The literature reviewers also found that not a single one of the 48 epidemiological studies they examined was of any use for the agency’s risk assessment. Zoeller says that regulators have told him that one reason they have dismissed epidemiological studies is that people are exposed to so many chemicals, it is hard to sort out individual impacts.

He thinks that there is a gulf between the way regulators — who may look at endpoints of acute toxicity rather than endpoints reflective of disease — and the way he and other researchers see some issues: “The measurements of endocrine disruption that the regulatory community uses are really not designed to capture effects on hormone systems as we know them today.”

The Baby Bottle Conundrum

The FDA itself sowed confusion about its attitude toward BPA in 2012 when it disallowed the use of BPA in baby bottles. Aungst says that this action was “not a safety decision,” but a response to a request from the American Chemistry Council, an industry trade association. Aungst says that it was not a “ban” but an “abandonment” — the FDA merely removed the regulation allowing the use of BPA at the request of manufacturers that had stopped using it in response to pressure from consumers.

Not Everyone Is Convinced

Zoeller acknowledges that there are genuine disagreements among researchers in the field. For example, Geoffrey C. Kabat, PhD, MS, a cancer epidemiologist at the Albert Einstein College of Medicine of Yeshiva University, is not convinced of the risks of BPA and other EDCs. He notes that the issue of falling sperm counts linked to EDCs has been discussed for at least 25 years, but “it turned out these studies showing falling sperm counts were off the mark and there was no universal decline in sperm counts” and that trends in other health conditions linked to EDCs “aren’t clear.”

He says that looking at the effects of EDCs in a condition such as diabetes is a distraction from the more obvious drivers, such as the many factors leading to weight gain and obesity in modern society. Kabat’s position is based in part on evidence that the amount of BPA that leaches out of containers is very small and that whatever BPA is ingested is metabolized quickly and almost completely, so people “are absorbing trivial, minute amounts.”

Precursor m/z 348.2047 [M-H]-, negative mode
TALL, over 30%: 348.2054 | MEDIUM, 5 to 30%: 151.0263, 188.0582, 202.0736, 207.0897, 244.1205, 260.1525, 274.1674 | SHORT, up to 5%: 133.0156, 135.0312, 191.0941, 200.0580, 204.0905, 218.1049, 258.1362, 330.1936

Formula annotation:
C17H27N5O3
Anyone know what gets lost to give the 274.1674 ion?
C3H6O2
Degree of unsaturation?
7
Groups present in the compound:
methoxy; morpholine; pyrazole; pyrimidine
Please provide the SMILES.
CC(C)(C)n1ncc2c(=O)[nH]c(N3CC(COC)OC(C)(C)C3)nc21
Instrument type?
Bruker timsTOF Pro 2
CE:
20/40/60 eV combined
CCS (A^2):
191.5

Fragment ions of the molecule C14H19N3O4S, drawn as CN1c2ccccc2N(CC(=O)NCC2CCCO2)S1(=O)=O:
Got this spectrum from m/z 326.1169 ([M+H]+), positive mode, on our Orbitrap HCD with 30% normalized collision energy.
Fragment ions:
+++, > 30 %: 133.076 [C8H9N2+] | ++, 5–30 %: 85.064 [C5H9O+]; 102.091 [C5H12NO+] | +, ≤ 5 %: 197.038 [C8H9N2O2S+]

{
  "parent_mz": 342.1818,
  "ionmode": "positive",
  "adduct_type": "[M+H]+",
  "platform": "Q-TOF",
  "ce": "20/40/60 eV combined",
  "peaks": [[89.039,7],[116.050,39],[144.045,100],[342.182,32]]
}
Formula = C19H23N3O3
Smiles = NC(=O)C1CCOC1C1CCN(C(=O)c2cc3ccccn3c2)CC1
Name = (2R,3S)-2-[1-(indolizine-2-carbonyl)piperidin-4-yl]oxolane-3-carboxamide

Kabat points to research such as a study by government researchers (but funded by the American Chemistry Council) recently published in Food and Chemical Toxicology that examined serum and urine BPA levels in pregnant women and concluded that “typical exposures of North American pregnant women produce internal exposures to BPA within the picomolar range.”

These issues of rapid metabolism and low exposure levels are often cited by FDA researchers and regulators to bolster their belief in BPA’s safety, but are particular sticking points for those who believe in the risks of BPA.

Zoeller takes issue with an oft-quoted statistic that BPA goes to the liver first where 99% is metabolized because biological systems don’t function at this very high level of efficiency and because there is no reason to assume that the resulting metabolites are inactive or benign.

“If you talk to people outside the regulatory community — scientists at the Endocrine Society, academic scientists, scientists who study chemicals — we all think that the evidence is pretty strong that BPA contributes to human health effects. There is this disparity between what the regulatory agencies say and what the rest of science says.”- Heather Patisaul, PhD, professor of biological sciences, North Carolina State University, Raleigh

Laura N. Vandenberg, PhD, assistant professor at the University of Massachusetts, Amherst, says the focus on knowing how much BPA is in the blood is somewhat of a red herring because there is a wealth of evidence from epidemiological, longitudinal, and animal studies showing that BPA has effects at doses below the FDA’s “no-observed adverse effect level” used to calculate the “safe” dose for human exposure. “If the doses that are used to calculate ‘safe’ amounts are wrong, then the issue of how much humans are exposed to is secondary,” Vandenberg says.

Perhaps a final point where perspectives divide is over the level of certainty needed before taking action. “All of the pediatricians I know are worried about this because they see increases in abnormalities and birth defects,” Zoeller says. “The people who have become the most vocal are the ones who have been on the ground seeing what’s happening.”

— Seaborg is a freelance writer based in Charlottesville, Va. He wrote about fracture liaison services in the May issue.